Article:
The D.C. Circuit’s Dubious Decision Ordering the Flynn Case Dismissed
Today the D.C. Circuit granted Michael Flynn’s petition for a writ of mandamus, ordering District Judge Sullivan to grant the government’s motion to dismiss the criminal case against Flynn. Judge Rao, joined by Judge Henderson, concluded that District Judge Sullivan erred in appointing an amicus to defend continuation of the Flynn prosecution and in scheduling a hearing on the Government’s motion. For more background on the case, see my post here and Jonathan’s post here.
The critical legal issue is the district judge’s role, under Federal Rule of Criminal Procedure 48(a), in deciding whether to grant “leave of court” for the Government to dismiss a criminal case. Judge Sullivan had taken an expansive view of his role, even appointing an amicus (distinguished retired District Judge John Gleeson) to argue against the Government’s unopposed motion to dismiss. The majority found this appointment a “troubling indication” of the district court’s “mistaken understanding” of its role in ruling on an unopposed Rule 48(a) motion:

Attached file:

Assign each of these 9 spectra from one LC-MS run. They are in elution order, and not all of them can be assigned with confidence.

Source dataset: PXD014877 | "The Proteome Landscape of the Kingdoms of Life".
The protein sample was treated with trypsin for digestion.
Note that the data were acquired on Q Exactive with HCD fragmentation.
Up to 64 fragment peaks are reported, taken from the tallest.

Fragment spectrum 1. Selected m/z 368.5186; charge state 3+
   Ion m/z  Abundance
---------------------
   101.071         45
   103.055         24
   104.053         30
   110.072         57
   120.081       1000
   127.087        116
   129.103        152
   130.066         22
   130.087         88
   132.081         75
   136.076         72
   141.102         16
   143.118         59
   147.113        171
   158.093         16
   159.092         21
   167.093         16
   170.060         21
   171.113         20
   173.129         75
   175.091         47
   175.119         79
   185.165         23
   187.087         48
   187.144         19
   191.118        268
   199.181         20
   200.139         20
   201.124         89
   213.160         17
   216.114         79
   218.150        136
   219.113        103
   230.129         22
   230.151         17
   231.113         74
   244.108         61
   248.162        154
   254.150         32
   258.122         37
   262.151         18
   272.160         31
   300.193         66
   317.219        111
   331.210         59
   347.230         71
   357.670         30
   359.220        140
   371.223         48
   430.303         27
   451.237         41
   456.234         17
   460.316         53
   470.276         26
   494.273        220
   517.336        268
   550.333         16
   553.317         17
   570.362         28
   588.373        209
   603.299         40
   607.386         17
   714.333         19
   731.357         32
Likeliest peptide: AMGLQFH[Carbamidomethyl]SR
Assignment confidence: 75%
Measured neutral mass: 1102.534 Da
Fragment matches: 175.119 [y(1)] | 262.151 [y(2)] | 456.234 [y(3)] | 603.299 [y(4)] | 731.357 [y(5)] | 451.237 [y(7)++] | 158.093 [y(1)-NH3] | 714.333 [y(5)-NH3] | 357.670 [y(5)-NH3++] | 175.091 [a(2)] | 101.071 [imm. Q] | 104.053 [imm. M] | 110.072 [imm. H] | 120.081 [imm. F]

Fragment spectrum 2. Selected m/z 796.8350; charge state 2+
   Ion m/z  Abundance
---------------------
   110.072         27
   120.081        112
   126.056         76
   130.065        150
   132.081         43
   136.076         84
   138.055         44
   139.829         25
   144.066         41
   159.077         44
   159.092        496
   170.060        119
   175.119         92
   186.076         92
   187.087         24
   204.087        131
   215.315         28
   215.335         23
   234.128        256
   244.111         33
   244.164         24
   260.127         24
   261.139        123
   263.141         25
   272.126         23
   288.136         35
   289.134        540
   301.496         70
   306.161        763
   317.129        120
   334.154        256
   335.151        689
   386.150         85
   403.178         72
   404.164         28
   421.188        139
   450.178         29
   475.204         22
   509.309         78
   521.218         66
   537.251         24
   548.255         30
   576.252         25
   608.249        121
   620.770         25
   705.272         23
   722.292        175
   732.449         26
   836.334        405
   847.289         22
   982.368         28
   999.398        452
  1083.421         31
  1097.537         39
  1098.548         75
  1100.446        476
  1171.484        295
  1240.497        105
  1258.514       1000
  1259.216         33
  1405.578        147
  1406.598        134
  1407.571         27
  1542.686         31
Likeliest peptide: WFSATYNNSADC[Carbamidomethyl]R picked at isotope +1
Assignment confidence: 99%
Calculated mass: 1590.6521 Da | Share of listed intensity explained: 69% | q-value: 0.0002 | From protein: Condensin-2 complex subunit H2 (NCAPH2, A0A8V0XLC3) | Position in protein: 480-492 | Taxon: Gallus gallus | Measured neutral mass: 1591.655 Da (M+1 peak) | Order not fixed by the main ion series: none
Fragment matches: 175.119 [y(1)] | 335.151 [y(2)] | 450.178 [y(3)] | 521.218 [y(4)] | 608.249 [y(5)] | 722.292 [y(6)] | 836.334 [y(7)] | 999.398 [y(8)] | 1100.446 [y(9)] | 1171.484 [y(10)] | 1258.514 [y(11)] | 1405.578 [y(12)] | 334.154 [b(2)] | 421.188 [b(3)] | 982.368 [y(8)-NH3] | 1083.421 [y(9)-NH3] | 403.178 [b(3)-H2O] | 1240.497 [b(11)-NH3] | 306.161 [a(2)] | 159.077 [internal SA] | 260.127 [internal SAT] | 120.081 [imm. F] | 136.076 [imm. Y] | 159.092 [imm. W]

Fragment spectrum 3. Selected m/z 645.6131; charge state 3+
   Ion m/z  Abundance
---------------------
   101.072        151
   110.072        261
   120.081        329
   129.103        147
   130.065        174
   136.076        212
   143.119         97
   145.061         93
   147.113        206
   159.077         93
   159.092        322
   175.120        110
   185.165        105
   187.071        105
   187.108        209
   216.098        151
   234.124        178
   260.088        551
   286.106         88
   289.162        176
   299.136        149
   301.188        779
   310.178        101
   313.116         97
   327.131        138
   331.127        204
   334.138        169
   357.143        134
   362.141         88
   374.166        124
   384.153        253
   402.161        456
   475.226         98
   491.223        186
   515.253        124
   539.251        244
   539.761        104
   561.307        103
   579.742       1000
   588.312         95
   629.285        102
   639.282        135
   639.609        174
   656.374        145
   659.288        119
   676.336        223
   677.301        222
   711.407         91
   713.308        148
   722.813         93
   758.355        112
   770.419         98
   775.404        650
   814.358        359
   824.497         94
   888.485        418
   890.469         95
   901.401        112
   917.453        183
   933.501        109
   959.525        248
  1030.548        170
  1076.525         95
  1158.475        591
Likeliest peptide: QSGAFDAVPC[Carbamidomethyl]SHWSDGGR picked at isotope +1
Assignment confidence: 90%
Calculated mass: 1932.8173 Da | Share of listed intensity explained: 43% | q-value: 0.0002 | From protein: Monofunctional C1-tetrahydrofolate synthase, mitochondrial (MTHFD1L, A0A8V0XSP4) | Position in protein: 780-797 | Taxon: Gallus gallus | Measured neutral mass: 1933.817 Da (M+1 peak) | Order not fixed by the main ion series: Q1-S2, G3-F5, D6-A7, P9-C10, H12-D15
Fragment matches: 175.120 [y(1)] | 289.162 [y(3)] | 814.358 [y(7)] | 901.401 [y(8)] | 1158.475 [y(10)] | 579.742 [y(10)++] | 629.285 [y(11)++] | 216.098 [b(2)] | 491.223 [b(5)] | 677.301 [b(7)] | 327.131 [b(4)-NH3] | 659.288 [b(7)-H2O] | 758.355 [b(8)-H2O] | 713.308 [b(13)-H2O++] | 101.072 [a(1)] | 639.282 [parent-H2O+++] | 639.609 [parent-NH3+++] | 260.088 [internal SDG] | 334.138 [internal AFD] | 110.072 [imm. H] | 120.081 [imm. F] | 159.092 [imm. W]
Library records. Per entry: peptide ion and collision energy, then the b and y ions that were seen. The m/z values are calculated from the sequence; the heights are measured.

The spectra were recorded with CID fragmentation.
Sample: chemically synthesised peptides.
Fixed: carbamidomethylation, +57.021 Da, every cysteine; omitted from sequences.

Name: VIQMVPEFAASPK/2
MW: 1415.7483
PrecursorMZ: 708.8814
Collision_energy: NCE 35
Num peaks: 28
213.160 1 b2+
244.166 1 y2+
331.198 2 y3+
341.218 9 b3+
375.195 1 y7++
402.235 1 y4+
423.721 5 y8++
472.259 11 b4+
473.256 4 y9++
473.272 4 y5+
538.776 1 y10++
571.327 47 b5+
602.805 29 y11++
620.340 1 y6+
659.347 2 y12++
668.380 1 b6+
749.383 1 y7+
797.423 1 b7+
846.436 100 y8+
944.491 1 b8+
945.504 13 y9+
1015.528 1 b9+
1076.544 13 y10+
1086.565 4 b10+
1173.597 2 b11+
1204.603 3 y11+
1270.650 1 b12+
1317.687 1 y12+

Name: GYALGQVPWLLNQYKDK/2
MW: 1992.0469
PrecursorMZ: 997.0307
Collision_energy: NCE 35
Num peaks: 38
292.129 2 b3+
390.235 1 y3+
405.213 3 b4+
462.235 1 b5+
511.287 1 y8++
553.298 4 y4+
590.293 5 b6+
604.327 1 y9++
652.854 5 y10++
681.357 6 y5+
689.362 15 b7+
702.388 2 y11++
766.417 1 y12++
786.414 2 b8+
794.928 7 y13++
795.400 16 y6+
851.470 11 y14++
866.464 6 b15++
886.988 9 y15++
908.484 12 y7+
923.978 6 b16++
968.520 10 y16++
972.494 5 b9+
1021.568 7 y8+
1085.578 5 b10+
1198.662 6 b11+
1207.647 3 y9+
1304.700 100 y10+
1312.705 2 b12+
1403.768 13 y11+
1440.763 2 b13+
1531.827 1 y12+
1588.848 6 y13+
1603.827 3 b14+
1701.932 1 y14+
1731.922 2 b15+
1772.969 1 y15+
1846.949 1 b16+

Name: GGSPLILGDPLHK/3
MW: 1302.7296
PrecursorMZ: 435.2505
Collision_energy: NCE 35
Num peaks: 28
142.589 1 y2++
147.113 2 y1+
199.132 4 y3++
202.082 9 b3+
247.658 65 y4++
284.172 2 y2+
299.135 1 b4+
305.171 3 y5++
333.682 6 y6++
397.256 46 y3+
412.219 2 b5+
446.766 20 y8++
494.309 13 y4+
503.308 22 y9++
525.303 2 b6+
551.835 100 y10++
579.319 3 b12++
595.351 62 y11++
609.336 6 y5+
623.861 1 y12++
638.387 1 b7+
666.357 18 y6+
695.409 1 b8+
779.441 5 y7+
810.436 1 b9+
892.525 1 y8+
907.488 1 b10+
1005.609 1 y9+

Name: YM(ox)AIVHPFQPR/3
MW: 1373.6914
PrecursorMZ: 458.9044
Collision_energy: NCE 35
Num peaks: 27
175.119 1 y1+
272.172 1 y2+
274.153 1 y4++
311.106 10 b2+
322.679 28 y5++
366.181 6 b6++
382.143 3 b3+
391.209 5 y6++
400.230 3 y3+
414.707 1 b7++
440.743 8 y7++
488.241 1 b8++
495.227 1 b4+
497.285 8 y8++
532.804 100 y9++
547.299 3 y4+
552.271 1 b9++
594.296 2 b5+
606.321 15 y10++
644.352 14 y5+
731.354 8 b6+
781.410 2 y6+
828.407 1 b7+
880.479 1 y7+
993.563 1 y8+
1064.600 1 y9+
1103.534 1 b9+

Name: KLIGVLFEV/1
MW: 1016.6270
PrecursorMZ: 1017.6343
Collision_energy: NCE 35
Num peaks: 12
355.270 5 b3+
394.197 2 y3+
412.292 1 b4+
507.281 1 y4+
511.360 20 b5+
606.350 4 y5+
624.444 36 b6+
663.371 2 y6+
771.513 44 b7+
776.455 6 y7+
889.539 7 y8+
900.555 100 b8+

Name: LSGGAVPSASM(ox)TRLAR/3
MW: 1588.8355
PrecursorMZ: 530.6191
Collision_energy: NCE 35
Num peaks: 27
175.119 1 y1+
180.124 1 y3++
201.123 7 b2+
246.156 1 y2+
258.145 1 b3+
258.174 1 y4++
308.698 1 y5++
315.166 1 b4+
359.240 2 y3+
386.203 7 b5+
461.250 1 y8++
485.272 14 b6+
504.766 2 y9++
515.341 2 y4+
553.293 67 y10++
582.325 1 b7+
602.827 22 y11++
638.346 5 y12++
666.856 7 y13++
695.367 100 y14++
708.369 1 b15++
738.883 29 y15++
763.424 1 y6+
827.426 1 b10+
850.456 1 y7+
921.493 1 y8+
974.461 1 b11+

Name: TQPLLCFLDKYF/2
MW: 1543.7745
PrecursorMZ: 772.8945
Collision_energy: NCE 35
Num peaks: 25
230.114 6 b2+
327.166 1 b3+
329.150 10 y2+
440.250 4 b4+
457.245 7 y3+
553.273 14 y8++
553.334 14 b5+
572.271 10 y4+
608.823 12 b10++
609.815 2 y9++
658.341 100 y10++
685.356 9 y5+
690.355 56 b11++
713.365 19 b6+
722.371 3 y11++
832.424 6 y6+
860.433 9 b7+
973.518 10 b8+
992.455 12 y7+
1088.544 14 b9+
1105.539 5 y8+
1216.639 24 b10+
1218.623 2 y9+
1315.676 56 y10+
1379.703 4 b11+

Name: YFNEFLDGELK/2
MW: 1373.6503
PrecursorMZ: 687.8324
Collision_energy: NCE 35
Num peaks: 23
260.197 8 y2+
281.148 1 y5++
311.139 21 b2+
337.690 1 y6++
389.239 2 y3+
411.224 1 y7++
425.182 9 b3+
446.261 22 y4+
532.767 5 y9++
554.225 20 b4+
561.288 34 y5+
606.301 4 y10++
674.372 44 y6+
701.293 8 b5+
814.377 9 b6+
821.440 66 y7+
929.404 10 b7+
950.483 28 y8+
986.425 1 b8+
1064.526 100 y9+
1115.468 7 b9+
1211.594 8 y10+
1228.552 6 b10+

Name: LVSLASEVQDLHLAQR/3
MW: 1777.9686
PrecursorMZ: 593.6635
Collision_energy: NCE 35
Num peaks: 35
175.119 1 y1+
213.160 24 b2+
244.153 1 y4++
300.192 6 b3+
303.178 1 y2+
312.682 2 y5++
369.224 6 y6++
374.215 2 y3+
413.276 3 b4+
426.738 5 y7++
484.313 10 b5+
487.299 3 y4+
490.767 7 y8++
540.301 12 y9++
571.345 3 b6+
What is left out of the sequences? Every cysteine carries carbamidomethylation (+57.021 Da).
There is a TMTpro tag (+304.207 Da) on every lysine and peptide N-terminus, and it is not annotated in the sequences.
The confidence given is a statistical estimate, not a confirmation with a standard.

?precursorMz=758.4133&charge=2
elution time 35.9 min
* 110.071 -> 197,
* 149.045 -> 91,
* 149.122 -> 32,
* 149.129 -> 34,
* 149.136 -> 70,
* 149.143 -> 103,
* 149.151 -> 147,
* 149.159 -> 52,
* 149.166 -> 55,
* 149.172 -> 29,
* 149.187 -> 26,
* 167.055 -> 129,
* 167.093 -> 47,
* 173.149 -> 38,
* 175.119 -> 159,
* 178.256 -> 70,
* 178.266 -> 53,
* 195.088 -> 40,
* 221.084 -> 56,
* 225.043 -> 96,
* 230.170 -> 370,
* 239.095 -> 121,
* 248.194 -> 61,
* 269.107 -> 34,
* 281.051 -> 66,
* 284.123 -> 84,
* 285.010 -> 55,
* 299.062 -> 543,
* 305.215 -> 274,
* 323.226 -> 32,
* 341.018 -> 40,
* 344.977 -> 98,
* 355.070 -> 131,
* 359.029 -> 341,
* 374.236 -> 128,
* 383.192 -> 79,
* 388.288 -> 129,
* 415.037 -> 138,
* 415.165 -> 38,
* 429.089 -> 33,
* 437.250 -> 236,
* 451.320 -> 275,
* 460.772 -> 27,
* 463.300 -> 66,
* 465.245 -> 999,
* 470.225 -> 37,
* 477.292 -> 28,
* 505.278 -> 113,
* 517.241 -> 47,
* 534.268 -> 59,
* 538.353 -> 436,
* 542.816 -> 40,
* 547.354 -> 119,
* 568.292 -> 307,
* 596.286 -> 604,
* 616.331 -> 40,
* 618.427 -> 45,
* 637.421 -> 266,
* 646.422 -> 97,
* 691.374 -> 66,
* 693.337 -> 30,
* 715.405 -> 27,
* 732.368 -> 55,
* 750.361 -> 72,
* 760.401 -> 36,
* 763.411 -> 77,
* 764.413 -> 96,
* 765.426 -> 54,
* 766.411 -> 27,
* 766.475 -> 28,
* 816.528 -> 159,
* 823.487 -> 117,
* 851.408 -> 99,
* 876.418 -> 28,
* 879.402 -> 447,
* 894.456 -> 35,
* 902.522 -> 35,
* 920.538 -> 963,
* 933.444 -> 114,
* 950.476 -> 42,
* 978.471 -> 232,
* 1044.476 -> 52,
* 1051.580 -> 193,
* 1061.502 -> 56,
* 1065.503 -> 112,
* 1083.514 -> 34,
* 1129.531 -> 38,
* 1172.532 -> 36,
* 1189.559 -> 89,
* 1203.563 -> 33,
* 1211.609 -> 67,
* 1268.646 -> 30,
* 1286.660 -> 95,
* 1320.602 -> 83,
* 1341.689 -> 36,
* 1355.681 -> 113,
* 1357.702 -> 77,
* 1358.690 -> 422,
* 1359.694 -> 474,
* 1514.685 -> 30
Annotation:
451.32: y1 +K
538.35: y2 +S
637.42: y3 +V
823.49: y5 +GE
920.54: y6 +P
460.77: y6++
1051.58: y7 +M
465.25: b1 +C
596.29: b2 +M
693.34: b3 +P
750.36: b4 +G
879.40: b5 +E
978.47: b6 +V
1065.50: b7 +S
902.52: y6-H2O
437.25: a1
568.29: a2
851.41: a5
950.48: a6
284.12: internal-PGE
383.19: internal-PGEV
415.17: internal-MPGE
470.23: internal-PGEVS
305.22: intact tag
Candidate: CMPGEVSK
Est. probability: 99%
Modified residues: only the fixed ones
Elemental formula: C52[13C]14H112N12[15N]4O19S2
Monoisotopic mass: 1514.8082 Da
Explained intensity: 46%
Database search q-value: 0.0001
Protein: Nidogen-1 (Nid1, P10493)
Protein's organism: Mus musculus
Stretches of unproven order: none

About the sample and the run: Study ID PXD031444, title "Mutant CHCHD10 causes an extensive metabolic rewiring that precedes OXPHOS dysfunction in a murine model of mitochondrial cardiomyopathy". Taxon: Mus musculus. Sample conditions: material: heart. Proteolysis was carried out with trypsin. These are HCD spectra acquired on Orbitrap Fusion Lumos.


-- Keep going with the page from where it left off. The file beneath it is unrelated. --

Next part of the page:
Whatever the extent of the district court’s “narrow” role under Rule 48(a), see Fokker Servs., 818 F.3d at 742, that role does not include designating an advocate to defend Flynn’s continued prosecution. The district court’s order put two “coequal branches of the Government … on a collision course.” Cheney, 542 U.S. at 389. The district court chose an amicus who had publicly advocated for a full adversarial process. Based on the record before us, the contemplated hearing could require the government to defend its charging decision on two fronts—answering the district court’s inquiries as well as combatting Gleeson’s arguments. Moreover, the district court’s invitation to members of the general public to appear as amici suggests anything but a circumscribed review. This sort of broadside inquiry would rewrite Rule 48(a)’s narrow “leave of court” provision.
The majority’s conclusion on the impropriety of appointing an amicus seems correct to me. In discharging his leave-of-court obligations, the district judge had no nee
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